Chronic health problems have a major impact on your life. One part of the answer to doing well lies in the way that you deal with stress. How you cope with stress can be beneficial or can worsen your problems.
The logical next question is how do people do to deal with stress in a beneficial way? I suggest you look at the resources you have available to you and make an inventory if you are a list maker. Some resources may be social support, your personal sense of your own worth, money, health literacy, skills that you have. Any additional suggestions are welcome.
It's easy to see how money helps. You can obtain labor saving devices, pay people to help with some tasks, upgrade your diet. Anything to reduce stress is a plus.
Your social support is one of the most crucial. Not every part of your life contains supportive people. The workplace can be a way to affirm your value and receive comfort or it can be a place of dread where your so-called friends and long term work mates are trying to trip you up or push you down. For many the church and their faith is a wonderful source of help. In the family area chronic illness can break up a realtionship. I have heard of a lot of family rifts that come from relatives not believing that you have real issues. The pain that is caused by this is hard to deal with, especially considering that you are ACTUALLY sick and your life has already become a balancing act.
Don't underestimate the value of your health literacy. Many studies have shown that it is the most important factor in predicting health results.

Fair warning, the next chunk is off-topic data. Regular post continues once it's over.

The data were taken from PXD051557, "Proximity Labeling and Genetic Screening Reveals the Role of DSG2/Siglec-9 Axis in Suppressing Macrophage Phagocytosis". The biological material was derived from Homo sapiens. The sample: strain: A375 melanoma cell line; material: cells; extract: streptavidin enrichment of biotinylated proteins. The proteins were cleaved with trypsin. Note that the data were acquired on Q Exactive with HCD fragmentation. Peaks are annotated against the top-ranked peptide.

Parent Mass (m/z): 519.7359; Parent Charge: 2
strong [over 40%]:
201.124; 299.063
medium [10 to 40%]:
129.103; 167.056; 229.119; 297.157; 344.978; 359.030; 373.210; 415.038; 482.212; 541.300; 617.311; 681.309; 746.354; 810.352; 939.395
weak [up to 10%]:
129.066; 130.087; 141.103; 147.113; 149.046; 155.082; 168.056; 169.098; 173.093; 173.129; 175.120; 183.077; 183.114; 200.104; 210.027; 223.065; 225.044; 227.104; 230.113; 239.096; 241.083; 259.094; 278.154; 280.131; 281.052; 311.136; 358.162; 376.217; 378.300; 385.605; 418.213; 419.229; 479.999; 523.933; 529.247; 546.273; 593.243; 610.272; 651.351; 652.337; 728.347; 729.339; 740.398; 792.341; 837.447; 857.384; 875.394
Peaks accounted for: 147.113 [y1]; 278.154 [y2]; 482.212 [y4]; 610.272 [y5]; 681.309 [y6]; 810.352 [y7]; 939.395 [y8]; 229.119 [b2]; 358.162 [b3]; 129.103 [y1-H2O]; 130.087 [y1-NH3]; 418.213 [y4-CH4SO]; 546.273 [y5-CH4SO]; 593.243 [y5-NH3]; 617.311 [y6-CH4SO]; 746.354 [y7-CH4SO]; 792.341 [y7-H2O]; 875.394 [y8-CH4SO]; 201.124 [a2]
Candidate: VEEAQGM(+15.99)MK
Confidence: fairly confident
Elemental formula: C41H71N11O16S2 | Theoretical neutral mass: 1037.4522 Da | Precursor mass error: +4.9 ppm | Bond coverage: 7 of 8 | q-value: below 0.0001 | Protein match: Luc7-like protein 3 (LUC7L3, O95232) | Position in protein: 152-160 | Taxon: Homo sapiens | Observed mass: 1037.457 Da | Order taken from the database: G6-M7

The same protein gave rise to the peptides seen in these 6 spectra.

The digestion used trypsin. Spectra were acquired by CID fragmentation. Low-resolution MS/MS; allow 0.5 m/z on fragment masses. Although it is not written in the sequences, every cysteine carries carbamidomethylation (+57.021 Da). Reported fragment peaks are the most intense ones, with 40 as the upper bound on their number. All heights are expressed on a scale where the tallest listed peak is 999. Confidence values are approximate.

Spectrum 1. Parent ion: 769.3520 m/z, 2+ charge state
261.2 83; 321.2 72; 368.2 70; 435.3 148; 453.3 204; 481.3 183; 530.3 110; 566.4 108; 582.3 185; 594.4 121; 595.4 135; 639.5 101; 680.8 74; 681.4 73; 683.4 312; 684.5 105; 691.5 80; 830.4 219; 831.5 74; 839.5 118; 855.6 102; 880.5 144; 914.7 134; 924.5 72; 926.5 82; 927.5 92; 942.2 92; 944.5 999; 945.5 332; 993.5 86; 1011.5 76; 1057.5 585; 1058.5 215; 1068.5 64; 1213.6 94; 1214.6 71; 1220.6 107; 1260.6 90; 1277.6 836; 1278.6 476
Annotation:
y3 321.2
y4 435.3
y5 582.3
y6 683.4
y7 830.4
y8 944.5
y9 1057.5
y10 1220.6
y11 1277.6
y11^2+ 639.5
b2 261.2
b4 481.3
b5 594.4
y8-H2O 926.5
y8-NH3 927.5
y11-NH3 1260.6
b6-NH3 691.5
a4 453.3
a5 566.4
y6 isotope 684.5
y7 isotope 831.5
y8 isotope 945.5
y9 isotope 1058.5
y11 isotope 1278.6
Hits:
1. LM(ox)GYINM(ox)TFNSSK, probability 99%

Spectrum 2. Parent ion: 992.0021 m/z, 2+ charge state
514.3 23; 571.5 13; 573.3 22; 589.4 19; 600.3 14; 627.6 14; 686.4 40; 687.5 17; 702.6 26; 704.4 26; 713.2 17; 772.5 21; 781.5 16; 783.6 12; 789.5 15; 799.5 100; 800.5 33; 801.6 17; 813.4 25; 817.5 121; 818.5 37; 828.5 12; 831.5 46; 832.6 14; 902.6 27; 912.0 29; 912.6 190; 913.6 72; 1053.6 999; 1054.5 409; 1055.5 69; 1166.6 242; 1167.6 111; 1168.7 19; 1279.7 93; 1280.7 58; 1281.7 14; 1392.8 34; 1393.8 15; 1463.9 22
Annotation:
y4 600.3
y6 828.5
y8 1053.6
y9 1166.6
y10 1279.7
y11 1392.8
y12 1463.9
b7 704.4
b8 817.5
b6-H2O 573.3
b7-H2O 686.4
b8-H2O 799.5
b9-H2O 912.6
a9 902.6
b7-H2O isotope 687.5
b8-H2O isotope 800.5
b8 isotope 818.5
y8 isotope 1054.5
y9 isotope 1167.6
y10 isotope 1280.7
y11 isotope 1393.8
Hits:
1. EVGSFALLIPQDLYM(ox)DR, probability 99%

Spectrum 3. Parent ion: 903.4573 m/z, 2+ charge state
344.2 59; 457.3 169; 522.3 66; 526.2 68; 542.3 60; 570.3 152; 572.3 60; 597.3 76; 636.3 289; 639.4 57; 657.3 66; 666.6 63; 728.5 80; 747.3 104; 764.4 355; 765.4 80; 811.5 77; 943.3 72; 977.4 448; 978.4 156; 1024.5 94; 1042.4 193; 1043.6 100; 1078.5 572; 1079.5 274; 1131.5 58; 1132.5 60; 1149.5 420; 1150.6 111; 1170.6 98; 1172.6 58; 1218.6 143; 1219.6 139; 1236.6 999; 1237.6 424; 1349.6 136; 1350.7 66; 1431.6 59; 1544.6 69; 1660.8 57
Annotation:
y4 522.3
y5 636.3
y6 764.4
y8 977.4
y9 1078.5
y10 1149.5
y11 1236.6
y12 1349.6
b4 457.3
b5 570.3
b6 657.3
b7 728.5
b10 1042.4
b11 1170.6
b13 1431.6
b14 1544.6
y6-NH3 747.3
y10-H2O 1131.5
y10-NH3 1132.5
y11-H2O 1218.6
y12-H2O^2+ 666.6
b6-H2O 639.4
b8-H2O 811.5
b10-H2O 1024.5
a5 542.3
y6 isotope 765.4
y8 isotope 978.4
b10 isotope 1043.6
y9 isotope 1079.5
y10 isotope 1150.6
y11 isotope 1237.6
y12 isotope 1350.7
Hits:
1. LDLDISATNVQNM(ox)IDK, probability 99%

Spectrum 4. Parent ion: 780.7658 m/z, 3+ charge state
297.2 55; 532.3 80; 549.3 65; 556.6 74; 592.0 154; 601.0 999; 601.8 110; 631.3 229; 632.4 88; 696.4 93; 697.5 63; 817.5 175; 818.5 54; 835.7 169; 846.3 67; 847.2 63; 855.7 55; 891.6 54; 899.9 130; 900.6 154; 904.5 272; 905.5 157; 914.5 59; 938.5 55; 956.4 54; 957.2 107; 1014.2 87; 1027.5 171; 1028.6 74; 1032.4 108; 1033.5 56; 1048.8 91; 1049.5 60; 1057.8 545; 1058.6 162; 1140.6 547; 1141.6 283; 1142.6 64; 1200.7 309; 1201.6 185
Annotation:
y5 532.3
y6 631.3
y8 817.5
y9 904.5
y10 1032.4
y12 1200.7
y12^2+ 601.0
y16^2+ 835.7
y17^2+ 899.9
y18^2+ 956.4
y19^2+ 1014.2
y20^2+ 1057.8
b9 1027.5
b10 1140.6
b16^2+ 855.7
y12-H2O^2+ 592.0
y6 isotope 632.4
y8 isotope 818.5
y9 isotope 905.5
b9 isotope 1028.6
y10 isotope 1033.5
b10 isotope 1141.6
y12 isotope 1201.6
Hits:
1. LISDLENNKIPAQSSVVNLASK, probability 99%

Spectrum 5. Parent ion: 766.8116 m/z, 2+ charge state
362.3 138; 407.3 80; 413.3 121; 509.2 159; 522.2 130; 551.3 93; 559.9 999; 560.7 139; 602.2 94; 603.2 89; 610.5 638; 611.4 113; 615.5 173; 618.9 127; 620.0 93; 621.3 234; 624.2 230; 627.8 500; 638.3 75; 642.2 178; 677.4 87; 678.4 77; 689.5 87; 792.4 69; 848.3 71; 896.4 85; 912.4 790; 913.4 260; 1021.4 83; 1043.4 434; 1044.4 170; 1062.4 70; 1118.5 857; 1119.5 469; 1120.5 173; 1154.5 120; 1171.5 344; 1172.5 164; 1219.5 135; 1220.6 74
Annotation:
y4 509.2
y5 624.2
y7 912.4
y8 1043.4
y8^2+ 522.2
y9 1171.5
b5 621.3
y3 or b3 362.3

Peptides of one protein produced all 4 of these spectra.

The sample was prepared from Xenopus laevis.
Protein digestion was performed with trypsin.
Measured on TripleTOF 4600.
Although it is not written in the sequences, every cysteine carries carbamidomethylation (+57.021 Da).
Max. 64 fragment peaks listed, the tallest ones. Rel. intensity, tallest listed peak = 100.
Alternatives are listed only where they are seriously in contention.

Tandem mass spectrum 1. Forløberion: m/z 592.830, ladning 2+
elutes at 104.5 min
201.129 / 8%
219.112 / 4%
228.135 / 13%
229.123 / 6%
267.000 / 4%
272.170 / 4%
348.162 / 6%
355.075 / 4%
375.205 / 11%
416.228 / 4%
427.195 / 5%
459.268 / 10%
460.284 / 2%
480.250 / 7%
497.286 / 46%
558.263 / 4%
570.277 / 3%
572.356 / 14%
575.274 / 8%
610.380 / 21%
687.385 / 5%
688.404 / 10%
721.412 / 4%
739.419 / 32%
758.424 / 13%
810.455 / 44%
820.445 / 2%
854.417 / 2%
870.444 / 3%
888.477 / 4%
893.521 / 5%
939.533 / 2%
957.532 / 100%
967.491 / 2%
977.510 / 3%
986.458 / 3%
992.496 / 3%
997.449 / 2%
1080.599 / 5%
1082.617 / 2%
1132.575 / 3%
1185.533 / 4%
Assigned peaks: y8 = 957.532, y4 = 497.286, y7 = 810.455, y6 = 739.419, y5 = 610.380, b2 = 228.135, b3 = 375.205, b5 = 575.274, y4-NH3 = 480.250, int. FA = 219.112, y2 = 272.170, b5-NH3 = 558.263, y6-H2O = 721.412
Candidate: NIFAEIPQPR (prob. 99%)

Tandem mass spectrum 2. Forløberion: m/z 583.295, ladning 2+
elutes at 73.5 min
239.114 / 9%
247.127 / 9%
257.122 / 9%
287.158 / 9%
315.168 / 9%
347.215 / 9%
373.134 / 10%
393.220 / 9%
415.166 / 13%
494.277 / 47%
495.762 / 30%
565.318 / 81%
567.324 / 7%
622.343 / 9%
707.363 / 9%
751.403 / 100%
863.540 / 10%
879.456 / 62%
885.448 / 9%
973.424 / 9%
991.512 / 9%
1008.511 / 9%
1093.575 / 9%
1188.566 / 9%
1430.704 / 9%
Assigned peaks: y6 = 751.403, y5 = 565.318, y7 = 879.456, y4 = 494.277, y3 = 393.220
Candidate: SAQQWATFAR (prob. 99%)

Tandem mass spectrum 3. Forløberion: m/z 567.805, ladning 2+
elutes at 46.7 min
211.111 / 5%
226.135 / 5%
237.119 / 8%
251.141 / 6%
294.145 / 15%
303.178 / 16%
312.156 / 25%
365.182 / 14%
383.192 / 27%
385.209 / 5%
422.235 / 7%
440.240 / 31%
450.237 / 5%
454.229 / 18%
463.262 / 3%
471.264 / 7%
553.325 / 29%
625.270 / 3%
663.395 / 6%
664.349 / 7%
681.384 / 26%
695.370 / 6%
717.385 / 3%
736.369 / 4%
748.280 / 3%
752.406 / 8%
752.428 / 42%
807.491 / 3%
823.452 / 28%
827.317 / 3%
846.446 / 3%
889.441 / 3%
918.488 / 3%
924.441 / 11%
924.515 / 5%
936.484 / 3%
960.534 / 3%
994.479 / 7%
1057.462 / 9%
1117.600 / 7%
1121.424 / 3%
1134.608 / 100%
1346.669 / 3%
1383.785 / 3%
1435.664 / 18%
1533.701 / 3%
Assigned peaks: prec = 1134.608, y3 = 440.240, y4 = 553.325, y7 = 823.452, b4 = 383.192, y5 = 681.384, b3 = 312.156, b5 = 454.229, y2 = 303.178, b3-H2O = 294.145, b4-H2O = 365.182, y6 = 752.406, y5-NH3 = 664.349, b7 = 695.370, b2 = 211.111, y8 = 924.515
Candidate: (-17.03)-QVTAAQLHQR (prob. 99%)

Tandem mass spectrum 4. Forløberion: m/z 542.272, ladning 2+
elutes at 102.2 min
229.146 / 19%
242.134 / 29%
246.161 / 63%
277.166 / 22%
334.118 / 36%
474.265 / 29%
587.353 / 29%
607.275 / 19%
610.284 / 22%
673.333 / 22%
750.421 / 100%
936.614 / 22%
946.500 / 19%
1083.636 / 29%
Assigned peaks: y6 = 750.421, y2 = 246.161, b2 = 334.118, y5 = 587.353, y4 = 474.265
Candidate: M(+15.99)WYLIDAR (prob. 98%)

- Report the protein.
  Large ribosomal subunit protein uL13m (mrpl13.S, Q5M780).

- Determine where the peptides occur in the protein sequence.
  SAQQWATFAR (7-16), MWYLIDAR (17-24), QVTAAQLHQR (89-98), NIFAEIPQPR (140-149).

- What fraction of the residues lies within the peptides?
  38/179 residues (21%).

So if you are not coping well what do you do to improve your ability to be resiliant and bounce back to at least a shadow of your former self? How do you cope with pain, medications, numerous doctor appointments, and the feelings of guilt that you have for "letting people down" because you can no longer fill all of the roles that you could before?
One place that you can find suppport is by talking to people who have similar problems to yours and these days it is very easy to find them online, especially if you have a rare or less common disease. I have been a member of a traditional online group for 14 years now and I get a lot of support and encouragement from the other members.
Lately I have been enjoying Twitter. Depending on who you follow and interact with and how much you participate it is easy to find like minded and supportive people.
I suggest trying to balance positive and negative thoughts and this is a good post from Auntie Stress with the good cheer pointers.
http://rheumfuloftips.wordpress.com/2012/09/16/363-how-to-be-well/ It is worth repeating.
You can make your own social community online and it can help counteract the negative voices. And don't forget the healing powers of pets!
Practicing anything can improve results, even your optimism.
Here is an odd coping mechanism which just goes to show that anything can be effective. It depends on the person. When I was diagnosed I was very fatigued and had little energy. Going out in the sun was not advised. So I started entering the contests I found at grocery stores and on products. Luckily for me in a few weeks I got a letter saying I had won "something". That was so encouraging that I kept on entering until I found out (It was a pair of skates). By that time I was getting more good letters. That was the hobby that saw me through some sad times. I was always optimistic waiting for the mail and phone calls.
My next post will be a contest story featuring a large animal (and no it will not be Snowball, the life size plush polar bear that my mother in law loved). It was a bright spot in my early RA experience.